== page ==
The Phoenix Rescue Mission recognized Dream Center Education Holdings (DCEH) at its annual luncheon with the Outstanding School Drive Award for its donation of 3,000 cases of water to the Code: Red Bottled Water Drive. Collectively, the DCEH Office in Chandler collected 1,411 cases over the months of June and July, which was matched by the DCEH Cabinet (and increased).
The entirety of Phoenix Rescue Mission's Code: Red campaign throughout the Phoenix metropolitan area collected over 1.3 million bottles of water for homeless heat relief.
Recently, volunteers from Argosy University, Tampa helped to build bikes for the Diversity Action Coalition's (DAC) second annual Bike Build for veterans and military families. Jeff Day, campus president, Argosy University, Tampa offered up space on campus for storage, support, and bike building.
Diversity Action Coalition focuses on inspiring, empowering and engaging the community to assist military families and veterans in the Tampa Bay area. This year's bike build was funded by a grant from Forester Financial.
In total, 19 new bikes were built at this event.
Also during the festivities, Carson Bassett was commissioned as a second lieutenant United States Air Force.
"There is nothing like coming together as a community to create a remarkable experience for veterans and active military families in need," said Jeff Day.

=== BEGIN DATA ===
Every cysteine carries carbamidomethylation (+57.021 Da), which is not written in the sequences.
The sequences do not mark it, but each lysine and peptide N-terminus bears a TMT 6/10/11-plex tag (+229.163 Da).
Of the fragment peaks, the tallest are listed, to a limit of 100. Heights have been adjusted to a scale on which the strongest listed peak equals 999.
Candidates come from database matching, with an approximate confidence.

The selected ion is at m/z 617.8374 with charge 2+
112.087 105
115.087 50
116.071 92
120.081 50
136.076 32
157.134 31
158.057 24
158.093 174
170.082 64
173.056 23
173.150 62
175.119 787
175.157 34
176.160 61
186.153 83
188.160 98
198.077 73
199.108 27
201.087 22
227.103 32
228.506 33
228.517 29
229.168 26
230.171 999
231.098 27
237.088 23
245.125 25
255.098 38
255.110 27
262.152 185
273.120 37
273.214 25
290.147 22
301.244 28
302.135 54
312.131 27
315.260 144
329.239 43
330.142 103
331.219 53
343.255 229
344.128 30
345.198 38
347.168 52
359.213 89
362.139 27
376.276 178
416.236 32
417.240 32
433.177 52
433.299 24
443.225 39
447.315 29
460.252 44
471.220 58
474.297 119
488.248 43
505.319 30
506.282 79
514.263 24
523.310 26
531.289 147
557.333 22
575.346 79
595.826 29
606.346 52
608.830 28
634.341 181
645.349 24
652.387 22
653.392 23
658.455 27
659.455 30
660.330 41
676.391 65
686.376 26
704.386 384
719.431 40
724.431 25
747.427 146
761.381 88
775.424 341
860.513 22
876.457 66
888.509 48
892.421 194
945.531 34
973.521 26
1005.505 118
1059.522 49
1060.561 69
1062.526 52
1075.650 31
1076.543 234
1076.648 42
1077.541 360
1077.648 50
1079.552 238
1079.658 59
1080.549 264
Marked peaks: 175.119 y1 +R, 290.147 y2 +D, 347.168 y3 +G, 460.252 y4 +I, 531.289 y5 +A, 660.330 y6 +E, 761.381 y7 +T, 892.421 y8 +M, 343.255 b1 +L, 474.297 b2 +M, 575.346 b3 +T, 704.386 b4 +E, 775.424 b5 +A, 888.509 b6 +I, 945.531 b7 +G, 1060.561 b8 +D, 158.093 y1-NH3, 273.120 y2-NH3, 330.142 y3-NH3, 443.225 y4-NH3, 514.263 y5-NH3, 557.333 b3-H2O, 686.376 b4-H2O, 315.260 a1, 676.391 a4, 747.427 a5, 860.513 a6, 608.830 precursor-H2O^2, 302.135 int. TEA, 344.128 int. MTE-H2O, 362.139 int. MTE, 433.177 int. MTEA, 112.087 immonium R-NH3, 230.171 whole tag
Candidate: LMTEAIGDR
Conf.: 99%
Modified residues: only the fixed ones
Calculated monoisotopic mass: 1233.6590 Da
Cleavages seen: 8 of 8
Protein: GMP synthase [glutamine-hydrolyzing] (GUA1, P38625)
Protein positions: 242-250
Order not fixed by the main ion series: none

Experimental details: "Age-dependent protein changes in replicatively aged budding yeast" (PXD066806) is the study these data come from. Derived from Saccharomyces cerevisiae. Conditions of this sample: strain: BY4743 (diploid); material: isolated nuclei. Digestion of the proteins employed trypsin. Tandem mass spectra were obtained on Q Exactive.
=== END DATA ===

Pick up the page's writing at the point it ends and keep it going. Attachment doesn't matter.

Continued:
Other event contributors included: Jammal Engineering, Inc, MHCV, Knights of Columbus - Tampa Chapter, Society of St Joseph - Christ the King, and the Stargardt Family.
South University, West Palm Beach Master of Science in Nursing (MSN) and Bachelor of Science in Nursing (BSN) students worked side-by-side with faculty from their campus to provide school physicals for 400 students at two separate sites for the Palm Beach County Office of Community's Back to School Bash, designed to help children in need get the support and services they need before heading back to school.
The South University BSN students initiated the screenings with registration, height, weight, BMI, blood pressure and vision testing. The MSN students completed the physical examinations, and provided teaching for the students and their parents.
See suprograms.info for program duration, tuition, fees, and other costs, median debt, salary data, alumni success, and other important info.